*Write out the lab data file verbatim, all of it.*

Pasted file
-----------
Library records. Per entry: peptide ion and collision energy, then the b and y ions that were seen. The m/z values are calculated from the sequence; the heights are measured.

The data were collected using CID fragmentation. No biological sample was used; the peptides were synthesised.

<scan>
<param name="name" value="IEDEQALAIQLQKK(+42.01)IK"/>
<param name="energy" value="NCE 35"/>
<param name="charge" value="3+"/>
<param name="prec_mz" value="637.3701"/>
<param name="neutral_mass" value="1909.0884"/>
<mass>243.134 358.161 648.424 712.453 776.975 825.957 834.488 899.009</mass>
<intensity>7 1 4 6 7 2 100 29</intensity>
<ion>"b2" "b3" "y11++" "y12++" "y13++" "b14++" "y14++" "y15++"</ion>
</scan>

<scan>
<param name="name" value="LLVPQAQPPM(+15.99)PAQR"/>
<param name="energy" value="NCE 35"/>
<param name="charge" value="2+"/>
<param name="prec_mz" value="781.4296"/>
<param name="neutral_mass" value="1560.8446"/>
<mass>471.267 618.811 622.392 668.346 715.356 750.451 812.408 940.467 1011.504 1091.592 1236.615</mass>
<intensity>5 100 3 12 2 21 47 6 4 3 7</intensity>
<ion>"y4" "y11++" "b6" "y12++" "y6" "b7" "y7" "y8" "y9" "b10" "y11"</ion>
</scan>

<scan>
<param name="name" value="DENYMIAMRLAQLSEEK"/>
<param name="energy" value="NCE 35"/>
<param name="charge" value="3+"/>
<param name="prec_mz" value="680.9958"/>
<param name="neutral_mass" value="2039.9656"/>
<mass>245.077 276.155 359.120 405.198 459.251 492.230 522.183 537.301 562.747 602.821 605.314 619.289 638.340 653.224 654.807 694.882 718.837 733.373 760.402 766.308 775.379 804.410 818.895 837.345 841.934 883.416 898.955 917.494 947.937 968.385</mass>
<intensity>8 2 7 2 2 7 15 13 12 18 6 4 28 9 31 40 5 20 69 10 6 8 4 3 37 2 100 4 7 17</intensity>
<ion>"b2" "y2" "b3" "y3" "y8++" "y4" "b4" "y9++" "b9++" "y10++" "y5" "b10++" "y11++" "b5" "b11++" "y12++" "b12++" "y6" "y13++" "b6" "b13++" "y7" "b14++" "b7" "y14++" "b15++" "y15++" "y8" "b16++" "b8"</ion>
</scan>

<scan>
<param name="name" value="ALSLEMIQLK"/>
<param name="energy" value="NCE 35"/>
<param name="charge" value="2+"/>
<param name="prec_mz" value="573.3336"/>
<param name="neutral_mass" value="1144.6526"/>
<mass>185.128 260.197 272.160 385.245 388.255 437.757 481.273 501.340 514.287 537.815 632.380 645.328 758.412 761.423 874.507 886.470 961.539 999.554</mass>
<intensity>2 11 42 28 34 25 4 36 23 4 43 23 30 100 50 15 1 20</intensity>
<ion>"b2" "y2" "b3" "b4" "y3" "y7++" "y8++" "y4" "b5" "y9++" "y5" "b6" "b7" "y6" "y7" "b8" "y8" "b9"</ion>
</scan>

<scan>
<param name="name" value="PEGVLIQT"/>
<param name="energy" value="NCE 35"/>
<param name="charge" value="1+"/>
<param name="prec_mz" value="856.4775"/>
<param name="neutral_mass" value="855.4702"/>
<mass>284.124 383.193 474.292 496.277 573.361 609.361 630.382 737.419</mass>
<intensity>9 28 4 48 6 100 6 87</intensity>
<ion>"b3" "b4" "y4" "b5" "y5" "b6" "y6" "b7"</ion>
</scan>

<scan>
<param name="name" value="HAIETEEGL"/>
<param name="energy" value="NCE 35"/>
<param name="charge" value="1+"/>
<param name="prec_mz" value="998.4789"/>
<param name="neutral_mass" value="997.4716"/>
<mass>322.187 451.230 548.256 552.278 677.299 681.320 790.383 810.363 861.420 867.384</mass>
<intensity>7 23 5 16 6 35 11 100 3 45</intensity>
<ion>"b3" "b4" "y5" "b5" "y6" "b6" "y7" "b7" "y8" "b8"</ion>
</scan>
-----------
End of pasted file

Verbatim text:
Library records. Per entry: peptide ion and collision energy, then the b and y ions that were seen. The m/z values are calculated from the sequence; the heights are measured.

The data were collected using CID fragmentation. No biological sample was used; the peptides were synthesised.

<scan>
<param name="name" value="IEDEQALAIQLQKK(+42.01)IK"/>
<param name="energy" value="NCE 35"/>
<param name="charge" value="3+"/>
<param name="prec_mz" value="637.3701"/>
<param name="neutral_mass" value="1909.0884"/>
<mass>243.134 358.161 648.424 712.453 776.975 825.957 834.488 899.009</mass>
<intensity>7 1 4 6 7 2 100 29</intensity>
<ion>"b2" "b3" "y11++" "y12++" "y13++" "b14++" "y14++" "y15++"</ion>
</scan>

<scan>
<param name="name" value="LLVPQAQPPM(+15.99)PAQR"/>
<param name="energy" value="NCE 35"/>
<param name="charge" value="2+"/>
<param name="prec_mz" value="781.4296"/>
<param name="neutral_mass" value="1560.8446"/>
<mass>471.267 618.811 622.392 668.346 715.356 750.451 812.408 940.467 1011.504 1091.592 1236.615</mass>
<intensity>5 100 3 12 2 21 47 6 4 3 7</intensity>
<ion>"y4" "y11++" "b6" "y12++" "y6" "b7" "y7" "y8" "y9" "b10" "y11"</ion>
</scan>

<scan>
<param name="name" value="DENYMIAMRLAQLSEEK"/>
<param name="energy" value="NCE 35"/>
<param name="charge" value="3+"/>
<param name="prec_mz" value="680.9958"/>
<param name="neutral_mass" value="2039.9656"/>
<mass>245.077 276.155 359.120 405.198 459.251 492.230 522.183 537.301 562.747 602.821 605.314 619.289 638.340 653.224 654.807 694.882 718.837 733.373 760.402 766.308 775.379 804.410 818.895 837.345 841.934 883.416 898.955 917.494 947.937 968.385</mass>
<intensity>8 2 7 2 2 7 15 13 12 18 6 4 28 9 31 40 5 20 69 10 6 8 4 3 37 2 100 4 7 17</intensity>
<ion>"b2" "y2" "b3" "y3" "y8++" "y4" "b4" "y9++" "b9++" "y10++" "y5" "b10++" "y11++" "b5" "b11++" "y12++" "b12++" "y6" "y13++" "b6" "b13++" "y7" "b14++" "b7" "y14++" "b15++" "y15++" "y8" "b16++" "b8"</ion>
</scan>

<scan>
<param name="name" value="ALSLEMIQLK"/>
<param name="energy" value="NCE 35"/>
<param name="charge" value="2+"/>
<param name="prec_mz" value="573.3336"/>
<param name="neutral_mass" value="1144.6526"/>
<mass>185.128 260.197 272.160 385.245 388.255 437.757 481.273 501.340 514.287 537.815 632.380 645.328 758.412 761.423 874.507 886.470 961.539 999.554</mass>
<intensity>2 11 42 28 34 25 4 36 23 4 43 23 30 100 50 15 1 20</intensity>
<ion>"b2" "y2" "b3" "b4" "y3" "y7++" "y8++" "y4" "b5" "y9++" "y5" "b6" "b7" "y6" "y7" "b8" "y8" "b9"</ion>
</scan>

<scan>
<param name="name" value="PEGVLIQT"/>
<param name="energy" value="NCE 35"/>
<param name="charge" value="1+"/>
<param name="prec_mz" value="856.4775"/>
<param name="neutral_mass" value="855.4702"/>
<mass>284.124 383.193 474.292 496.277 573.361 609.361 630.382 737.419</mass>
<intensity>9 28 4 48 6 100 6 87</intensity>
<ion>"b3" "b4" "y4" "b5" "y5" "b6" "y6" "b7"</ion>
</scan>

<scan>
<param name="name" value="HAIETEEGL"/>
<param name="energy" value="NCE 35"/>
<param name="charge" value="1+"/>
<param name="prec_mz" value="998.4789"/>
<param name="neutral_mass" value="997.4716"/>
<mass>322.187 451.230 548.256 552.278 677.299 681.320 790.383 810.363 861.420 867.384</mass>
<intensity>7 23 5 16 6 35 11 100 3 45</intensity>
<ion>"b3" "b4" "y5" "b5" "y6" "b6" "y7" "b7" "y8" "b8"</ion>
</scan>